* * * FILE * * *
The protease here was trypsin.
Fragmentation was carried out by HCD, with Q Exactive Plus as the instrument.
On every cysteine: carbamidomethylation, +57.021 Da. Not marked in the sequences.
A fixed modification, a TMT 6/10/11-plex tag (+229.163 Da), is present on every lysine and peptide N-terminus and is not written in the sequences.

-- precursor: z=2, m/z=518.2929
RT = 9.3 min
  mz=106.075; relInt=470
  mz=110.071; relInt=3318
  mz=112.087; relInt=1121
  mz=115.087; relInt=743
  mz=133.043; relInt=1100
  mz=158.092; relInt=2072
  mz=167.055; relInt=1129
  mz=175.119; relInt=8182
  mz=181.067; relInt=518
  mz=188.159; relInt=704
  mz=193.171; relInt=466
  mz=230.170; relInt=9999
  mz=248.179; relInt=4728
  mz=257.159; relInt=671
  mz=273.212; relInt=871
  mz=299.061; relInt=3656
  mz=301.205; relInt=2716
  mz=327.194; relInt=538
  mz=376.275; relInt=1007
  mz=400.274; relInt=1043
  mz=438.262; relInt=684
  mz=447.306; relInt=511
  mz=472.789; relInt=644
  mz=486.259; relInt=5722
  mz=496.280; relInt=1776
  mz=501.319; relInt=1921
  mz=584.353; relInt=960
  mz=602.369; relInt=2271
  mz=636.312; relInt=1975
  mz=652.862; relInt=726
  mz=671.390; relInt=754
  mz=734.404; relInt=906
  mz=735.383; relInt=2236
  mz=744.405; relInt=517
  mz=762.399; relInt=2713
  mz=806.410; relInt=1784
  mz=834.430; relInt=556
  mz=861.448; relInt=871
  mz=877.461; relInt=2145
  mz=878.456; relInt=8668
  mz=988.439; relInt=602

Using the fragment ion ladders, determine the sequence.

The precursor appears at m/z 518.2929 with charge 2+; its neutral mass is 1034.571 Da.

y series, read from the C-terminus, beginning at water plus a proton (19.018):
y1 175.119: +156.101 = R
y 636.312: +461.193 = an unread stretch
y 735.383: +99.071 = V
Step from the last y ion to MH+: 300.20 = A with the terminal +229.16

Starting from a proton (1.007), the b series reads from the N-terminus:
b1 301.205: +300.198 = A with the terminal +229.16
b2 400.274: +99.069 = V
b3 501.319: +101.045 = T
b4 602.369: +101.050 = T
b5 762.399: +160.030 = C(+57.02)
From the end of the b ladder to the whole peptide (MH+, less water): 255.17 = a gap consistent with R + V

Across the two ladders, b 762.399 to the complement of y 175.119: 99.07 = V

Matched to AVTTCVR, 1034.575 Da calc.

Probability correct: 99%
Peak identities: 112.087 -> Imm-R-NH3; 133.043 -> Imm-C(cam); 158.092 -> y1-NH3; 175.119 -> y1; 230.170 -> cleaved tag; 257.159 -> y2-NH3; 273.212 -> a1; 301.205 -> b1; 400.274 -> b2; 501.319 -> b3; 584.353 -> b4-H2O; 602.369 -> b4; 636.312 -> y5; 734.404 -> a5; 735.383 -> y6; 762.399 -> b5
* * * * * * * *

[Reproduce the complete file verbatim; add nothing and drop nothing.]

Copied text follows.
The protease here was trypsin.
Fragmentation was carried out by HCD, with Q Exactive Plus as the instrument.
On every cysteine: carbamidomethylation, +57.021 Da. Not marked in the sequences.
A fixed modification, a TMT 6/10/11-plex tag (+229.163 Da), is present on every lysine and peptide N-terminus and is not written in the sequences.

-- precursor: z=2, m/z=518.2929
RT = 9.3 min
  mz=106.075; relInt=470
  mz=110.071; relInt=3318
  mz=112.087; relInt=1121
  mz=115.087; relInt=743
  mz=133.043; relInt=1100
  mz=158.092; relInt=2072
  mz=167.055; relInt=1129
  mz=175.119; relInt=8182
  mz=181.067; relInt=518
  mz=188.159; relInt=704
  mz=193.171; relInt=466
  mz=230.170; relInt=9999
  mz=248.179; relInt=4728
  mz=257.159; relInt=671
  mz=273.212; relInt=871
  mz=299.061; relInt=3656
  mz=301.205; relInt=2716
  mz=327.194; relInt=538
  mz=376.275; relInt=1007
  mz=400.274; relInt=1043
  mz=438.262; relInt=684
  mz=447.306; relInt=511
  mz=472.789; relInt=644
  mz=486.259; relInt=5722
  mz=496.280; relInt=1776
  mz=501.319; relInt=1921
  mz=584.353; relInt=960
  mz=602.369; relInt=2271
  mz=636.312; relInt=1975
  mz=652.862; relInt=726
  mz=671.390; relInt=754
  mz=734.404; relInt=906
  mz=735.383; relInt=2236
  mz=744.405; relInt=517
  mz=762.399; relInt=2713
  mz=806.410; relInt=1784
  mz=834.430; relInt=556
  mz=861.448; relInt=871
  mz=877.461; relInt=2145
  mz=878.456; relInt=8668
  mz=988.439; relInt=602

Using the fragment ion ladders, determine the sequence.

The precursor appears at m/z 518.2929 with charge 2+; its neutral mass is 1034.571 Da.

y series, read from the C-terminus, beginning at water plus a proton (19.018):
y1 175.119: +156.101 = R
y 636.312: +461.193 = an unread stretch
y 735.383: +99.071 = V
Step from the last y ion to MH+: 300.20 = A with the terminal +229.16

Starting from a proton (1.007), the b series reads from the N-terminus:
b1 301.205: +300.198 = A with the terminal +229.16
b2 400.274: +99.069 = V
b3 501.319: +101.045 = T
b4 602.369: +101.050 = T
b5 762.399: +160.030 = C(+57.02)
From the end of the b ladder to the whole peptide (MH+, less water): 255.17 = a gap consistent with R + V

Across the two ladders, b 762.399 to the complement of y 175.119: 99.07 = V

Matched to AVTTCVR, 1034.575 Da calc.

Probability correct: 99%
Peak identities: 112.087 -> Imm-R-NH3; 133.043 -> Imm-C(cam); 158.092 -> y1-NH3; 175.119 -> y1; 230.170 -> cleaved tag; 257.159 -> y2-NH3; 273.212 -> a1; 301.205 -> b1; 400.274 -> b2; 501.319 -> b3; 584.353 -> b4-H2O; 602.369 -> b4; 636.312 -> y5; 734.404 -> a5; 735.383 -> y6; 762.399 -> b5